The 22-year-old offspring of Beatle John and Yoko Ono thinks a conspiracy worthy of a three-hour Stone diatribe (see JFK) is behind his father's 1980 shooting death.
"He was a counterculture revolutionary, and the government takes that kind of shit really seriously historically," the Columbia University dropout tells this week's New Yorker.
Adds Sean: "[My father] was dangerous to the government. If he had said, 'Bomb the White House tomorrow,' there would have been 10,000 people who would have done it. These pacifist revolutionaries are historically killed by the government."
The official story fingers Mark David Chapman, noted Catcher in the Rye enthusiast, as the lone assassin in the murder outside Lennon's Manhattan apartment.
Sean, who was five years old when his father died, begs to disagree with the official story.
"Anybody who thinks that Mark Chapman was just some crazy guy who killed my dad for his personal interests is insane, I think, or very naive," he says.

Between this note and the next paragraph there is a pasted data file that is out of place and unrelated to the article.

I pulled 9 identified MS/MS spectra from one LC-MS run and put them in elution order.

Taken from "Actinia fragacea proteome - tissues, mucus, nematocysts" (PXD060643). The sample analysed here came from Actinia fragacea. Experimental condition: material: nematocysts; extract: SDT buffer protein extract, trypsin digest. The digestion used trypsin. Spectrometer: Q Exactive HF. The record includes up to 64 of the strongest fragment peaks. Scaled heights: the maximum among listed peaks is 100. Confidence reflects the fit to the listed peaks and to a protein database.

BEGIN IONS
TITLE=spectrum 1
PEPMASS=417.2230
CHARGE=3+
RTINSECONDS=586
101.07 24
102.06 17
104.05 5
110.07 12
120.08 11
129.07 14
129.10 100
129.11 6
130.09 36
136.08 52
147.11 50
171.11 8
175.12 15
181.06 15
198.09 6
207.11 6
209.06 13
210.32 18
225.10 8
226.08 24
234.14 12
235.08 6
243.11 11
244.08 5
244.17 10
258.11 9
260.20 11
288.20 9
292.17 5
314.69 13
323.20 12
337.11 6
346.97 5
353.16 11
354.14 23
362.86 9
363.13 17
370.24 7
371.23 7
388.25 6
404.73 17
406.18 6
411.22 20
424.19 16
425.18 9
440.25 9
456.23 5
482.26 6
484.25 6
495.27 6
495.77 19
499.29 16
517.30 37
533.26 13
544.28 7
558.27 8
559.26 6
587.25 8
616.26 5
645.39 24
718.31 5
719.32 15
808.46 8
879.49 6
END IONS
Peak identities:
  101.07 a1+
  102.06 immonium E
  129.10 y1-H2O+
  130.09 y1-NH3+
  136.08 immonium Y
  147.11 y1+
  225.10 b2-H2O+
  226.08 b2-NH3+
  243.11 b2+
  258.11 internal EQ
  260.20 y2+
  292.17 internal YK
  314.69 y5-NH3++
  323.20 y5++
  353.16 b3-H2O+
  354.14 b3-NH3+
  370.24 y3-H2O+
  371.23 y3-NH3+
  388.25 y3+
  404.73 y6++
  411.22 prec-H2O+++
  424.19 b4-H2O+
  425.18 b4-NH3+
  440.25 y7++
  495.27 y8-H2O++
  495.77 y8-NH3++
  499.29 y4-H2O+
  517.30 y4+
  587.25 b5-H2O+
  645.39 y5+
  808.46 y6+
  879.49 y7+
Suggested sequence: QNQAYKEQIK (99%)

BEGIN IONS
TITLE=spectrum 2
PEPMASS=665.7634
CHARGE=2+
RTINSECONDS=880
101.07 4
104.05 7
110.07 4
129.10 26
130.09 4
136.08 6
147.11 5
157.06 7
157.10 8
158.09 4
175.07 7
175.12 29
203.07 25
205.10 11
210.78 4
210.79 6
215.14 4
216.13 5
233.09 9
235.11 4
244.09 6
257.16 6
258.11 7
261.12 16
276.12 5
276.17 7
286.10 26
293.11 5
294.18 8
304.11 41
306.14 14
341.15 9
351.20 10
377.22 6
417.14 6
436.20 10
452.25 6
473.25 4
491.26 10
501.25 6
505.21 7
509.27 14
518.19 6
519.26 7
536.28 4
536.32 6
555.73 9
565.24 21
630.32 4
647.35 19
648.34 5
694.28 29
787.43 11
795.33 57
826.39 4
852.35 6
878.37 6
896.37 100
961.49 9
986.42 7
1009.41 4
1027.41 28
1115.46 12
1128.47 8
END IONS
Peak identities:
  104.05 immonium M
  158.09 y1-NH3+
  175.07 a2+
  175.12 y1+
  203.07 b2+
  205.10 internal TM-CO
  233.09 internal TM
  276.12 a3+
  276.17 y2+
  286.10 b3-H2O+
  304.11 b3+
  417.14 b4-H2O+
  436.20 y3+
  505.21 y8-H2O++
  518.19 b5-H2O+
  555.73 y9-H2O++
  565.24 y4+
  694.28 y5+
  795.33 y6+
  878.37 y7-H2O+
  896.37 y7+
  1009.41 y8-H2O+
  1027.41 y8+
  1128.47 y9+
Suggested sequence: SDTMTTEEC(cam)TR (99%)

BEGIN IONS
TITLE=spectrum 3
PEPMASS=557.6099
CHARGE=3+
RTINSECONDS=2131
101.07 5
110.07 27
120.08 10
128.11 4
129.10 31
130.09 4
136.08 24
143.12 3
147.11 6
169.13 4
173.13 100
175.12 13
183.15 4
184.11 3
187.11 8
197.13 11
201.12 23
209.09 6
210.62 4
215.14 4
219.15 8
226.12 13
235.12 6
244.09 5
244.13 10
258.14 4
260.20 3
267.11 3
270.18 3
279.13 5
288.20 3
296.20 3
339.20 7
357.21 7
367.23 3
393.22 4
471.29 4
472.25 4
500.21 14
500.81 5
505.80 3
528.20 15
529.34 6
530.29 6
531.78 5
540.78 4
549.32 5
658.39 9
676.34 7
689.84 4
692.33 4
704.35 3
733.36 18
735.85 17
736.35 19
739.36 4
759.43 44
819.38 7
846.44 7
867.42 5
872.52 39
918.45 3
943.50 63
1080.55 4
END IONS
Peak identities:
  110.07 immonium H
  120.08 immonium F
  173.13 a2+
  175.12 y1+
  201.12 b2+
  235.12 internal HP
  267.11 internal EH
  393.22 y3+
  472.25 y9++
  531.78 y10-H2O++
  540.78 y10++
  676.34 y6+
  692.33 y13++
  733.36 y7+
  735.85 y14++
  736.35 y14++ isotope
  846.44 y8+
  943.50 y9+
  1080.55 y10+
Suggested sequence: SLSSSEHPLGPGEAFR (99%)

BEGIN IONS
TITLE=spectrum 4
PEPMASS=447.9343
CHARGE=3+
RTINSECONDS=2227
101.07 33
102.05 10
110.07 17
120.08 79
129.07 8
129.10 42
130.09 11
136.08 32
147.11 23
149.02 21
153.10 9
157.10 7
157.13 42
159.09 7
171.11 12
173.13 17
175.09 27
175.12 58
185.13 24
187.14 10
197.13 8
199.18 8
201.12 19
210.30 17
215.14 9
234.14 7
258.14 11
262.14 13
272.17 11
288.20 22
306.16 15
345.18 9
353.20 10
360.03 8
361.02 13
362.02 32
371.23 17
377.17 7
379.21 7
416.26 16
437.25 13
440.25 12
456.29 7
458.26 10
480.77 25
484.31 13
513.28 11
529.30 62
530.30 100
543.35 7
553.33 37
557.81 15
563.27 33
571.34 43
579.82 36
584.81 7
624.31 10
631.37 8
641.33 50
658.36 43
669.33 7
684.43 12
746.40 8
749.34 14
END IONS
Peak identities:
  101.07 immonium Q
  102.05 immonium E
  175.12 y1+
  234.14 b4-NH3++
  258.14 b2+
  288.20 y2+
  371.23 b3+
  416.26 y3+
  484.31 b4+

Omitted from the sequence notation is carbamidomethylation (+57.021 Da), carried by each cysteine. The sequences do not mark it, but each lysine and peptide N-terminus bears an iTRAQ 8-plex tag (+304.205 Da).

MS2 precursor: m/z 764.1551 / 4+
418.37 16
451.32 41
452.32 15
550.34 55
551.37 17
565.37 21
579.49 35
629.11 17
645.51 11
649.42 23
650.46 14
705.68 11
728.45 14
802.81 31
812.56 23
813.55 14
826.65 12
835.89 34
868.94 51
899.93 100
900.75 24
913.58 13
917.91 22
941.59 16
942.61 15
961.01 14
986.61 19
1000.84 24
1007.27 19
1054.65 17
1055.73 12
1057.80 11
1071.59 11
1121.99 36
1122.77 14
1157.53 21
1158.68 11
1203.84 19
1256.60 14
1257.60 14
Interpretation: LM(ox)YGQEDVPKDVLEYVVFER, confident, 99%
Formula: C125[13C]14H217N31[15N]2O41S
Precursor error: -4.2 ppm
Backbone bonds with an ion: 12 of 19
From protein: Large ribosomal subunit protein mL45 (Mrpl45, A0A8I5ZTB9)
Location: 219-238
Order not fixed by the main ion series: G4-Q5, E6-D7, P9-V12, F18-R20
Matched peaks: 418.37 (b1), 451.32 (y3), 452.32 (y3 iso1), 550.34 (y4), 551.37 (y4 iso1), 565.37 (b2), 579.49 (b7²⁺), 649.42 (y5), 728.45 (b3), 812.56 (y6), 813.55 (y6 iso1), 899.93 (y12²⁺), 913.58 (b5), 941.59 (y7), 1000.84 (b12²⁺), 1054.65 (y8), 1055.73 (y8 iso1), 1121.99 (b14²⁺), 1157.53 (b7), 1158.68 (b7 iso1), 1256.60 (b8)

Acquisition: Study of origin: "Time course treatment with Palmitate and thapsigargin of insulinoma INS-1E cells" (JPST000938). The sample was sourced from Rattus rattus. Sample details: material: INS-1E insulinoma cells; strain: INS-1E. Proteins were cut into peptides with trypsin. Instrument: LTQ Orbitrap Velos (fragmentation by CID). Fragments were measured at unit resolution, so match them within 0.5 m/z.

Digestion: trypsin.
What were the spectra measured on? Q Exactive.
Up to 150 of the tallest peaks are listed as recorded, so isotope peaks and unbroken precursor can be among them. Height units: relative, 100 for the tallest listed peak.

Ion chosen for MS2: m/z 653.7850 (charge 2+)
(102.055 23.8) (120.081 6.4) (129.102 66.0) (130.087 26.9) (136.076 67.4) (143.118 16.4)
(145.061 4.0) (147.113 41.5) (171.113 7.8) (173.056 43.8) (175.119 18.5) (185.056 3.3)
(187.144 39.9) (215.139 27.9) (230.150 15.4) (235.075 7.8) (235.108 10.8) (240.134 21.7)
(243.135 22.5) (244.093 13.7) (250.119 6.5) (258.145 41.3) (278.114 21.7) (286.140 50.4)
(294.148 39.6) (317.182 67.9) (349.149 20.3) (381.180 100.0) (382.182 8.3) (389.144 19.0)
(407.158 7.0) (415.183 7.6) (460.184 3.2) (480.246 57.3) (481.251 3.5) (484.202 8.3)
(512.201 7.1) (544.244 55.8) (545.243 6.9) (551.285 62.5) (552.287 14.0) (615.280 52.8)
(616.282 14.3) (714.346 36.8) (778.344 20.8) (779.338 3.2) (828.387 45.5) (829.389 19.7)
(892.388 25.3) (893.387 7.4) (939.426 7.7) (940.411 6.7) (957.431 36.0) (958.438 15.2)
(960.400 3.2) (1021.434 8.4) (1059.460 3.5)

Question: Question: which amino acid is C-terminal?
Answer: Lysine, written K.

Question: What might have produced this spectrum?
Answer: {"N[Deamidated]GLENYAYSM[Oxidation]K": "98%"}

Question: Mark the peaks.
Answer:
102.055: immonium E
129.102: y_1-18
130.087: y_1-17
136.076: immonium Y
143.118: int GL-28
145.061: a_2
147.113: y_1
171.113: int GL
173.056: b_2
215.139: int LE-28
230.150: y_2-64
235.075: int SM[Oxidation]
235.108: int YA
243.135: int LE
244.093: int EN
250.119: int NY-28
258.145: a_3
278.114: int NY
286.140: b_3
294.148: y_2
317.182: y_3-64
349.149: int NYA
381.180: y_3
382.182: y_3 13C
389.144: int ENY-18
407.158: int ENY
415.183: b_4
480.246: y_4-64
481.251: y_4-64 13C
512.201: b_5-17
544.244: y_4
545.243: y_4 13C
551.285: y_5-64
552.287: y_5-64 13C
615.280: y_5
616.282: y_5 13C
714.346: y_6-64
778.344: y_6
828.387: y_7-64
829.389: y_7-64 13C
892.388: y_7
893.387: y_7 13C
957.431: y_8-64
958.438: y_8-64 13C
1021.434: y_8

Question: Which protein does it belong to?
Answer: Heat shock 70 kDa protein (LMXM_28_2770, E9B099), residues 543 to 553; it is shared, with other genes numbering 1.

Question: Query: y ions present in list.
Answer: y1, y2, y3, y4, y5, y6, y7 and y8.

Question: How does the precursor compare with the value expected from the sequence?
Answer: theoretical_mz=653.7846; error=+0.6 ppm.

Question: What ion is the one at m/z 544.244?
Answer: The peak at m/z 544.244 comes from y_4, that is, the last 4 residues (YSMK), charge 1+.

Unlike Stone, Sean is not consumed with conspiracy theories. He also tends to a budding music career. His debut record, the Beach Boys-influenced Into the Sun, is building strong buzz.
Other tidbits from the New Yorker interview:
On his childhood: He led "as close to a normal childhood as one could have if you were John Lennon's kid: the only thing that was different was that I had only two detectives with guns following me everywhere." On Yoko's advice regarding higher education: "My mother was like, 'Why are you going to Columbia? Go to fucking N.Y.U. and study art!" On his collaboration with Yoko on her 1995 album, Rising: "I said, 'Mom, let's make some Plastic Ono Band-style shit!'" In the end, Sean Lennon says, his music will help set him apart from his famous parents.
Besides, the son says, "If you go to a high school today and ask kids to tell you the difference between John Lennon and Paul McCartney, they don't even know what band they were in."